Albury’s footpath network under microscope: Charles Sturt study

27 JUNE 2019

Albury’s footpath network under microscope: Charles Sturt study

Albury’s older residents believe some improvement could still be made to the wider city’s pathways to make it more enjoyable for strolling around its neighbourhoods.

  • While older Albury residents enjoy walking in the city centre, some residential areas still provide challenges.
  • Some scenic areas near the city were not easily connected for walking from residential areas
  • Results of the Walkability project will be presented on Friday 28 June

Albury’s older residents believe some improvement could still be made to the wider city’s pathways to make it more enjoyable for strolling around its neighbourhoods.

Charles Sturt University researchers have found while the central business district of Albury is very walkable and enjoyable, it was pointed out by people aged over 65 years that some neighbourhoods sometimes lacked footpaths along roads that also contained busy traffic, and in other areas walking was limited due to the poor condition of paths.

The Walkability in regional Australia project, a collaboration between the Charles Sturt Institute for Land, Water and Society (ILWS) and Albury City, investigated how walkable the city is and why people walk where they walk. The results of this pilot project will be presented on Friday 28 June.

In targeting people aged over 65 years who benefit from regular walking to improve their health and wellbeing, the study provided a comprehensive snapshot of walking around the city.

“We mapped where 50 people aged over 65 walked and asked them about their walking habits,” said project leader Dr Rachel Whitsed, a spatial scientist with the ILWS.

The study found that around 75 per cent of the project participants thought that their neighbourhoods were very walkable or above average, which compared favourably to a general survey which found 54 per cent of the wider population held similar views.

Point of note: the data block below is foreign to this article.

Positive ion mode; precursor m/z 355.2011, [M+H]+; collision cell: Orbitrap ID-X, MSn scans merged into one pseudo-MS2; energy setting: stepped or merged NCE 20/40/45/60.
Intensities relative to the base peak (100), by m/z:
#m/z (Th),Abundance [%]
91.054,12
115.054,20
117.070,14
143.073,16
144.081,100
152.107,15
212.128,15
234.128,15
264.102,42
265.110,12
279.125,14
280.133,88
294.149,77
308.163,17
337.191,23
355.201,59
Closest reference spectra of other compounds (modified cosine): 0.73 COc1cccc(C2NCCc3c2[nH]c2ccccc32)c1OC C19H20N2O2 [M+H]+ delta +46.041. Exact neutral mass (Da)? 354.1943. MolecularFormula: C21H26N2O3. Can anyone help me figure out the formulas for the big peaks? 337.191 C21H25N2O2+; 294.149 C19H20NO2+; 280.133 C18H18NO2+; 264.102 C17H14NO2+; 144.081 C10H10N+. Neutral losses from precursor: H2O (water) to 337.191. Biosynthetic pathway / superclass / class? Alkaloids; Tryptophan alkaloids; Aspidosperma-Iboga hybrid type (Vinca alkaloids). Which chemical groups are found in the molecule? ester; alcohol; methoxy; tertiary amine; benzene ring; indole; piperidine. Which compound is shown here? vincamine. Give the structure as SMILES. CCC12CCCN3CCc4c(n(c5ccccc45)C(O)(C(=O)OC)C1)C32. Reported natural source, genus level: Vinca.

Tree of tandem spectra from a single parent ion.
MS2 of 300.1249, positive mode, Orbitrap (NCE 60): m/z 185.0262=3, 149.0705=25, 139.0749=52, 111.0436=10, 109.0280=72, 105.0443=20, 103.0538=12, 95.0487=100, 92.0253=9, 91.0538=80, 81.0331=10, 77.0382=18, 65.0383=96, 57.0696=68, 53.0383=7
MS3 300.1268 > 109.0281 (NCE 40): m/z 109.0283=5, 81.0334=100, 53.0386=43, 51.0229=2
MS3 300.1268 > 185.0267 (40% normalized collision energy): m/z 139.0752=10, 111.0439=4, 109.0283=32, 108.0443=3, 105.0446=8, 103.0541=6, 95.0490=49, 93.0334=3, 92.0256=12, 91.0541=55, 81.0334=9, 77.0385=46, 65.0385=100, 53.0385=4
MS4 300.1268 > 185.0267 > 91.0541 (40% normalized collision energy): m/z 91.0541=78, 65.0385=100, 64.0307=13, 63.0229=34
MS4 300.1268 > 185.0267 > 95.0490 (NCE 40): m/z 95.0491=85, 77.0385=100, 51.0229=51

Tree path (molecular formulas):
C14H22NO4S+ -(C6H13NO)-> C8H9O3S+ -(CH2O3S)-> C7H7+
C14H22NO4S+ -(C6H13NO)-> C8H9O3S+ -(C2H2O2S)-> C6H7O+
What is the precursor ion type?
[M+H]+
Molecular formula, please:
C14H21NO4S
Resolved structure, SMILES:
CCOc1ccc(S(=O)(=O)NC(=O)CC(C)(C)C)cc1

“We found older people particularly liked to walk the Albury CBD area for transport and leisure. It confirmed that this central area of the city, in particular around the Albury Library/Museum, was an important hub for social interaction,” Dr Whitsed said.

The main issue reported by participants was the lack of footpaths along some busy roads, and the poor condition of some footpaths that can limit walking in some neighbourhoods.

While some areas such as Wonga Wetlands and Nail Can Hill were recognised by participants as scenic and attractive for regular walks, they were often not within walking distance from their homes and were only reached over challenging terrain, an important issue for many older residents.

“Overall, the project highlights the need for a holistic approach that looks at making it easier for people over 65 to walk regularly,” said Dr Ana Horta, a member of the ILWS research team.

“We need to consider such aspects as connectivity from residential to scenic areas as well as within neighbourhoods, and regularly review the condition and existence of footpaths around the city, not just around the CBD,” Dr Horta said.

The Walkability in Regional Australia - a Liveable Communities Project was funded by the NSW government’s Liveable Communities initiative.

Event details:

Aim: Present final report from the Walkability in Regional Australia project

Time / Date: 10am on Friday 28 June

Venue: Retro Cafe (behind the Albury Library), Kiewa Street, Albury

See more information on the study on the project website.

Media contact:

Wes Ward, 0417 125 795


Media Note:
To arrange interviews with Dr Rachel Whitsed or Dr Ana Horta, contact Wes Ward at Charles Sturt Media on mobile 0417 125 795 or news@csu.edu.au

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